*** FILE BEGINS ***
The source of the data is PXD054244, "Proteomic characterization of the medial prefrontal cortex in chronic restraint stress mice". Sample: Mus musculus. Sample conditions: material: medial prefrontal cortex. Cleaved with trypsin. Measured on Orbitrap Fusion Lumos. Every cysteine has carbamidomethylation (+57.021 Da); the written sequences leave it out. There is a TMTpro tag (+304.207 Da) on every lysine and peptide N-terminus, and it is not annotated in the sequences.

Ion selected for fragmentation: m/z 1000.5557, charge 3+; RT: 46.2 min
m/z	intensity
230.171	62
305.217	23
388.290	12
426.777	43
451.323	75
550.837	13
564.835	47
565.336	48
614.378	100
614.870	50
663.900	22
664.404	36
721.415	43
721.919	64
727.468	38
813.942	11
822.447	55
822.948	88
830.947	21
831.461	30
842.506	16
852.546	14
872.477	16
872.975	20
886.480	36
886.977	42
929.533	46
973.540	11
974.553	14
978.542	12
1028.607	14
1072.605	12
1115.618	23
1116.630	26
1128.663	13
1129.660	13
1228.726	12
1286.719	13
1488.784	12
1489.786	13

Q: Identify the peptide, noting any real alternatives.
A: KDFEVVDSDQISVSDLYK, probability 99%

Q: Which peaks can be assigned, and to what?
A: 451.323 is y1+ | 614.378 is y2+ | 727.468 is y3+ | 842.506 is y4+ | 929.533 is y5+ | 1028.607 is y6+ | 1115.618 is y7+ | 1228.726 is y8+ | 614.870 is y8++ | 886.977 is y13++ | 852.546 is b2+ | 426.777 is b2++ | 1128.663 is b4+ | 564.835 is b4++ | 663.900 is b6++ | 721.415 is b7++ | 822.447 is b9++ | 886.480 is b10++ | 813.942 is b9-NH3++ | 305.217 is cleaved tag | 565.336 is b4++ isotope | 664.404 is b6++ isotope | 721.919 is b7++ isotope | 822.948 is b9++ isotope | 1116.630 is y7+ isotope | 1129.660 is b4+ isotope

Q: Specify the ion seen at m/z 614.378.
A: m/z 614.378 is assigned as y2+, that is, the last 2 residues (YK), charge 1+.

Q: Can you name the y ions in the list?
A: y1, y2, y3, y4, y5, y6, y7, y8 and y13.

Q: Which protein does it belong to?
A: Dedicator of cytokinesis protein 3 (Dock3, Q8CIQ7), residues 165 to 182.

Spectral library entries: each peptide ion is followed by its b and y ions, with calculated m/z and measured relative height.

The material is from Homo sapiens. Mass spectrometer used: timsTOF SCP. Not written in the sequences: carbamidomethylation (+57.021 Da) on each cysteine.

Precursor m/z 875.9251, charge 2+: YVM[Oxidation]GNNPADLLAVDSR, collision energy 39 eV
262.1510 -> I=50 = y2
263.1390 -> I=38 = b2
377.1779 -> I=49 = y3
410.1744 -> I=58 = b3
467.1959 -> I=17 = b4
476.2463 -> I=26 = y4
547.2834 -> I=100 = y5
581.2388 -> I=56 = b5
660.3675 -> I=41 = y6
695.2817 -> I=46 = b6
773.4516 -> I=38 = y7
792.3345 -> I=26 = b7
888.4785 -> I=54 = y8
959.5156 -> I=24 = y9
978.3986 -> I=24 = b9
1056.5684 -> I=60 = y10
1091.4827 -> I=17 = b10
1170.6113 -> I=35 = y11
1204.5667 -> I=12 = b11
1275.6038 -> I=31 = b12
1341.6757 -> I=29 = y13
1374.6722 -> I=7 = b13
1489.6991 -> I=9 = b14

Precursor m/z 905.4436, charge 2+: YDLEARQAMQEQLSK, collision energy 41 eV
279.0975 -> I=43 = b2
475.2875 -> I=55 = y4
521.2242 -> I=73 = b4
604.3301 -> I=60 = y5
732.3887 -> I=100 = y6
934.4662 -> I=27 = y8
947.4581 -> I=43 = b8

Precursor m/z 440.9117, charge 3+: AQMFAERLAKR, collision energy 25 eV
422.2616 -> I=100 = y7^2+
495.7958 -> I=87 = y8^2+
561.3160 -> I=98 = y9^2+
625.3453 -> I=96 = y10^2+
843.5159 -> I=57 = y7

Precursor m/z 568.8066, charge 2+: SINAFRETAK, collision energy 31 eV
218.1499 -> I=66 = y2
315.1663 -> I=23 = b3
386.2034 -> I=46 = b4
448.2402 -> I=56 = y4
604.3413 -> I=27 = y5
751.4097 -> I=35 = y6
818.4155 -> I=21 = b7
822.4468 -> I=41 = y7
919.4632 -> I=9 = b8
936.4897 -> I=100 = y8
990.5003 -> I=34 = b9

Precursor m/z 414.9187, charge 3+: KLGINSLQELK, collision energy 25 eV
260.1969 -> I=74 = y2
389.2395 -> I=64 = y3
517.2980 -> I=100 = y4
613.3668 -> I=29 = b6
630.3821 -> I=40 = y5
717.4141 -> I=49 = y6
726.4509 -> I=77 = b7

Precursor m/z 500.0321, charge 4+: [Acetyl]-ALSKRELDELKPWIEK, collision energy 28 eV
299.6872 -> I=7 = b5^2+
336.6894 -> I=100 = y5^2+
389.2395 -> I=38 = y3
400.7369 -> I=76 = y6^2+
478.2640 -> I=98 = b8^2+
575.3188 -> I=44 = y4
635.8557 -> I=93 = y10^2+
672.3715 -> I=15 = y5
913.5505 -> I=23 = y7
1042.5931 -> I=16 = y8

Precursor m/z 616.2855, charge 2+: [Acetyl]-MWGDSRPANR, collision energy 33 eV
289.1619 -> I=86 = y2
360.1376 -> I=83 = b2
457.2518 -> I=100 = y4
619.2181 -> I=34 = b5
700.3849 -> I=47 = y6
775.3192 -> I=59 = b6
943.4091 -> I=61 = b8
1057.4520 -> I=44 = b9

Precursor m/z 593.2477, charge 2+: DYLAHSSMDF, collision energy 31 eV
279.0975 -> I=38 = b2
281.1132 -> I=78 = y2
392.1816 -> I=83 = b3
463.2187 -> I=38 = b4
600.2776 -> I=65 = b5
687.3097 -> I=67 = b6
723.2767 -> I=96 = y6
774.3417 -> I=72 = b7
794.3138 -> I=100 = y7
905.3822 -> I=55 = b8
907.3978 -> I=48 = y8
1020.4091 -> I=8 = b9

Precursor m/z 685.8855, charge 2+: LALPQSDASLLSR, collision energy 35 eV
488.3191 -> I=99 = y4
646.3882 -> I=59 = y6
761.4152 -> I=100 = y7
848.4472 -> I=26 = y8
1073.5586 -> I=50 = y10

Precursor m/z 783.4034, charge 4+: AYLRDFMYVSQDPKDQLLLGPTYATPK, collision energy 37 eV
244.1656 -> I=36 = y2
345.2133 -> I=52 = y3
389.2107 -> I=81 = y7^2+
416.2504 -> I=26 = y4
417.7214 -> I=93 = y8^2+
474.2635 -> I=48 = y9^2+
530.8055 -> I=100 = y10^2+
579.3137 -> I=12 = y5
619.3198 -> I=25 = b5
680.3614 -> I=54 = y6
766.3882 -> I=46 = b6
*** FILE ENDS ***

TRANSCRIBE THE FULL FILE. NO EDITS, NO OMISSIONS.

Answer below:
The source of the data is PXD054244, "Proteomic characterization of the medial prefrontal cortex in chronic restraint stress mice". Sample: Mus musculus. Sample conditions: material: medial prefrontal cortex. Cleaved with trypsin. Measured on Orbitrap Fusion Lumos. Every cysteine has carbamidomethylation (+57.021 Da); the written sequences leave it out. There is a TMTpro tag (+304.207 Da) on every lysine and peptide N-terminus, and it is not annotated in the sequences.

Ion selected for fragmentation: m/z 1000.5557, charge 3+; RT: 46.2 min
m/z	intensity
230.171	62
305.217	23
388.290	12
426.777	43
451.323	75
550.837	13
564.835	47
565.336	48
614.378	100
614.870	50
663.900	22
664.404	36
721.415	43
721.919	64
727.468	38
813.942	11
822.447	55
822.948	88
830.947	21
831.461	30
842.506	16
852.546	14
872.477	16
872.975	20
886.480	36
886.977	42
929.533	46
973.540	11
974.553	14
978.542	12
1028.607	14
1072.605	12
1115.618	23
1116.630	26
1128.663	13
1129.660	13
1228.726	12
1286.719	13
1488.784	12
1489.786	13

Q: Identify the peptide, noting any real alternatives.
A: KDFEVVDSDQISVSDLYK, probability 99%

Q: Which peaks can be assigned, and to what?
A: 451.323 is y1+ | 614.378 is y2+ | 727.468 is y3+ | 842.506 is y4+ | 929.533 is y5+ | 1028.607 is y6+ | 1115.618 is y7+ | 1228.726 is y8+ | 614.870 is y8++ | 886.977 is y13++ | 852.546 is b2+ | 426.777 is b2++ | 1128.663 is b4+ | 564.835 is b4++ | 663.900 is b6++ | 721.415 is b7++ | 822.447 is b9++ | 886.480 is b10++ | 813.942 is b9-NH3++ | 305.217 is cleaved tag | 565.336 is b4++ isotope | 664.404 is b6++ isotope | 721.919 is b7++ isotope | 822.948 is b9++ isotope | 1116.630 is y7+ isotope | 1129.660 is b4+ isotope

Q: Specify the ion seen at m/z 614.378.
A: m/z 614.378 is assigned as y2+, that is, the last 2 residues (YK), charge 1+.

Q: Can you name the y ions in the list?
A: y1, y2, y3, y4, y5, y6, y7, y8 and y13.

Q: Which protein does it belong to?
A: Dedicator of cytokinesis protein 3 (Dock3, Q8CIQ7), residues 165 to 182.

Spectral library entries: each peptide ion is followed by its b and y ions, with calculated m/z and measured relative height.

The material is from Homo sapiens. Mass spectrometer used: timsTOF SCP. Not written in the sequences: carbamidomethylation (+57.021 Da) on each cysteine.

Precursor m/z 875.9251, charge 2+: YVM[Oxidation]GNNPADLLAVDSR, collision energy 39 eV
262.1510 -> I=50 = y2
263.1390 -> I=38 = b2
377.1779 -> I=49 = y3
410.1744 -> I=58 = b3
467.1959 -> I=17 = b4
476.2463 -> I=26 = y4
547.2834 -> I=100 = y5
581.2388 -> I=56 = b5
660.3675 -> I=41 = y6
695.2817 -> I=46 = b6
773.4516 -> I=38 = y7
792.3345 -> I=26 = b7
888.4785 -> I=54 = y8
959.5156 -> I=24 = y9
978.3986 -> I=24 = b9
1056.5684 -> I=60 = y10
1091.4827 -> I=17 = b10
1170.6113 -> I=35 = y11
1204.5667 -> I=12 = b11
1275.6038 -> I=31 = b12
1341.6757 -> I=29 = y13
1374.6722 -> I=7 = b13
1489.6991 -> I=9 = b14

Precursor m/z 905.4436, charge 2+: YDLEARQAMQEQLSK, collision energy 41 eV
279.0975 -> I=43 = b2
475.2875 -> I=55 = y4
521.2242 -> I=73 = b4
604.3301 -> I=60 = y5
732.3887 -> I=100 = y6
934.4662 -> I=27 = y8
947.4581 -> I=43 = b8

Precursor m/z 440.9117, charge 3+: AQMFAERLAKR, collision energy 25 eV
422.2616 -> I=100 = y7^2+
495.7958 -> I=87 = y8^2+
561.3160 -> I=98 = y9^2+
625.3453 -> I=96 = y10^2+
843.5159 -> I=57 = y7

Precursor m/z 568.8066, charge 2+: SINAFRETAK, collision energy 31 eV
218.1499 -> I=66 = y2
315.1663 -> I=23 = b3
386.2034 -> I=46 = b4
448.2402 -> I=56 = y4
604.3413 -> I=27 = y5
751.4097 -> I=35 = y6
818.4155 -> I=21 = b7
822.4468 -> I=41 = y7
919.4632 -> I=9 = b8
936.4897 -> I=100 = y8
990.5003 -> I=34 = b9

Precursor m/z 414.9187, charge 3+: KLGINSLQELK, collision energy 25 eV
260.1969 -> I=74 = y2
389.2395 -> I=64 = y3
517.2980 -> I=100 = y4
613.3668 -> I=29 = b6
630.3821 -> I=40 = y5
717.4141 -> I=49 = y6
726.4509 -> I=77 = b7

Precursor m/z 500.0321, charge 4+: [Acetyl]-ALSKRELDELKPWIEK, collision energy 28 eV
299.6872 -> I=7 = b5^2+
336.6894 -> I=100 = y5^2+
389.2395 -> I=38 = y3
400.7369 -> I=76 = y6^2+
478.2640 -> I=98 = b8^2+
575.3188 -> I=44 = y4
635.8557 -> I=93 = y10^2+
672.3715 -> I=15 = y5
913.5505 -> I=23 = y7
1042.5931 -> I=16 = y8

Precursor m/z 616.2855, charge 2+: [Acetyl]-MWGDSRPANR, collision energy 33 eV
289.1619 -> I=86 = y2
360.1376 -> I=83 = b2
457.2518 -> I=100 = y4
619.2181 -> I=34 = b5
700.3849 -> I=47 = y6
775.3192 -> I=59 = b6
943.4091 -> I=61 = b8
1057.4520 -> I=44 = b9

Precursor m/z 593.2477, charge 2+: DYLAHSSMDF, collision energy 31 eV
279.0975 -> I=38 = b2
281.1132 -> I=78 = y2
392.1816 -> I=83 = b3
463.2187 -> I=38 = b4
600.2776 -> I=65 = b5
687.3097 -> I=67 = b6
723.2767 -> I=96 = y6
774.3417 -> I=72 = b7
794.3138 -> I=100 = y7
905.3822 -> I=55 = b8
907.3978 -> I=48 = y8
1020.4091 -> I=8 = b9

Precursor m/z 685.8855, charge 2+: LALPQSDASLLSR, collision energy 35 eV
488.3191 -> I=99 = y4
646.3882 -> I=59 = y6
761.4152 -> I=100 = y7
848.4472 -> I=26 = y8
1073.5586 -> I=50 = y10

Precursor m/z 783.4034, charge 4+: AYLRDFMYVSQDPKDQLLLGPTYATPK, collision energy 37 eV
244.1656 -> I=36 = y2
345.2133 -> I=52 = y3
389.2107 -> I=81 = y7^2+
416.2504 -> I=26 = y4
417.7214 -> I=93 = y8^2+
474.2635 -> I=48 = y9^2+
530.8055 -> I=100 = y10^2+
579.3137 -> I=12 = y5
619.3198 -> I=25 = b5
680.3614 -> I=54 = y6
766.3882 -> I=46 = b6